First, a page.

Top 10 pitfalls for anyone looking to adopt DevOps

Post by 
Harry Vazanias
April 4, 2017

ith everyone seeming to now do DevOps in some form, we thought it useful to share our top ten pitfalls we see at EnfuseGroup when it comes to adopting DevOps at the enterprise level.

1. Adopting DevOps because everyone’s doing it

We see this one more than we care to admit! Be clear on what you want to achieve, what DevOps means and what ‘flavour’ is right for you. It isn’t always right for everyone.

2. Treating DevOps as a technology thing

No, no and no. DevOps is about people, process and technology. If anything, the people/culture elements are the most critical challenges.

3. Positioning DevOps as a single team’s responsibility

DevOps is everyone’s responsibility. That is the point of DevOps. A DevOps team (or project) can help you kick start your adoption of DevOps through coaching and support, but should not be a bottleneck or another silo.

4. Thinking DevOps is simply about combining Dev and Ops team

If only it were this simple. Combining teams helps but just moving the deck chairs is not enough. For instance, combining teams might not reduce or simplify your number of touchpoints/handovers, as these can happen within a big team just as easily as they previously occurred between teams.

5. Trying to do DevOps big bang style

It’s 2017 and it’s all about iterating. You can’t just create a DevOps environment overnight. Start slowly and learn what works. Target your high return value streams/ products.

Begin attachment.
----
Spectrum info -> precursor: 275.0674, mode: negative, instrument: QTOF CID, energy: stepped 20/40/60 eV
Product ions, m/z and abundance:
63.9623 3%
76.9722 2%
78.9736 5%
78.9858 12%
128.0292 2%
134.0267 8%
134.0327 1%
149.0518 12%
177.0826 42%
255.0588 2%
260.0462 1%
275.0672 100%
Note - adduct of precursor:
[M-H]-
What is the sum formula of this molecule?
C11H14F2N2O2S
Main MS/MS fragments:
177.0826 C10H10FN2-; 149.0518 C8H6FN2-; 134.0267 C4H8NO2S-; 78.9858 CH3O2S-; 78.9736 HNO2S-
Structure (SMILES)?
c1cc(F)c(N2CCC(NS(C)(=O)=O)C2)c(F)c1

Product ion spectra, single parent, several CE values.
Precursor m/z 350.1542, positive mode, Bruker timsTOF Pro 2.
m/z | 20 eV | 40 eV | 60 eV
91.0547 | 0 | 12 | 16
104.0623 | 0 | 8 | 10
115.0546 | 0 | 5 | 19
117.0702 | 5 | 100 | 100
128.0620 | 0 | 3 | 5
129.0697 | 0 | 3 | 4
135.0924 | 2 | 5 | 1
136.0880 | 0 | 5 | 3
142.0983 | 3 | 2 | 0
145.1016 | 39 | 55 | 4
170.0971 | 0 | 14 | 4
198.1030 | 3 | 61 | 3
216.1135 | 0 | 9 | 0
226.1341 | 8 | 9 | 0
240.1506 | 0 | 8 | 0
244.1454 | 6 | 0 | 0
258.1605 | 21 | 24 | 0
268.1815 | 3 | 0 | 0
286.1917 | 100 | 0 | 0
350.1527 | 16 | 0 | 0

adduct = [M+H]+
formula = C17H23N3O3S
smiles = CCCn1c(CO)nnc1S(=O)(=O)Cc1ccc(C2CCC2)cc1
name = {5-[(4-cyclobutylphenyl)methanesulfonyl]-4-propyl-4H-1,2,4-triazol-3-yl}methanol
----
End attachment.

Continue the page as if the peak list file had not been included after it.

6. Ignore security and Audit teams

Security and audit needs can pose challenges for DevOps ways of working. For this reason it is very tempting to simply ignore it and hope it goes away. After all, that’s kind of what happens in that DevOps book, The Phoenix Project, right? However, in our experience you are best to involve Security and Audit teams early on. It’s painful but will get you the best results in the end.

7. Doing it on a shoestring

Let’s be honest, you rarely get anything good for cheap. To get to the benefits of DevOps you will need to invest. This should see savings in the longer term, but don’t assume the savings will come immediately and provide the funding (again, we see this mistake a lot). Even if the benefits come quickly, you can rarely get hold of the savings to spend on your DevOps investment.

8. Reverting to type when it doesn’t go right

When things go wrong, we typically revert back to what was working. When your DevOps push hits a bump, try to stay the course and keep to your convictions. Make sure you have senior buy.

9. Thinking DevOps is a silver bullet

DevOps benefits are real and for many organisations it is an obvious move to adopt DevOps at an enterprise scale. However, it’s not going to solve all your problems and will even create new ones. Go into DevOps with your eyes open. Don’t set expectations on the DevOps hype – go to real companies who are doing this and understand the real pros and cons.

10. Measure DevOps success with traditional IT metrics

This is likely to tell to do the wrong thing. Traditional metrics in IT are typically inward facing. They rarely get at business value, or give a real sense of quality or velocity. Cost saving metrics are quite popular with IT, and these can deter investment in the necessary areas (for example, investment in DevOps experts to supplement your teams). Carefully think through what metrics you really need to drive the right outcomes like increased releases, productivity, speed to fix etc.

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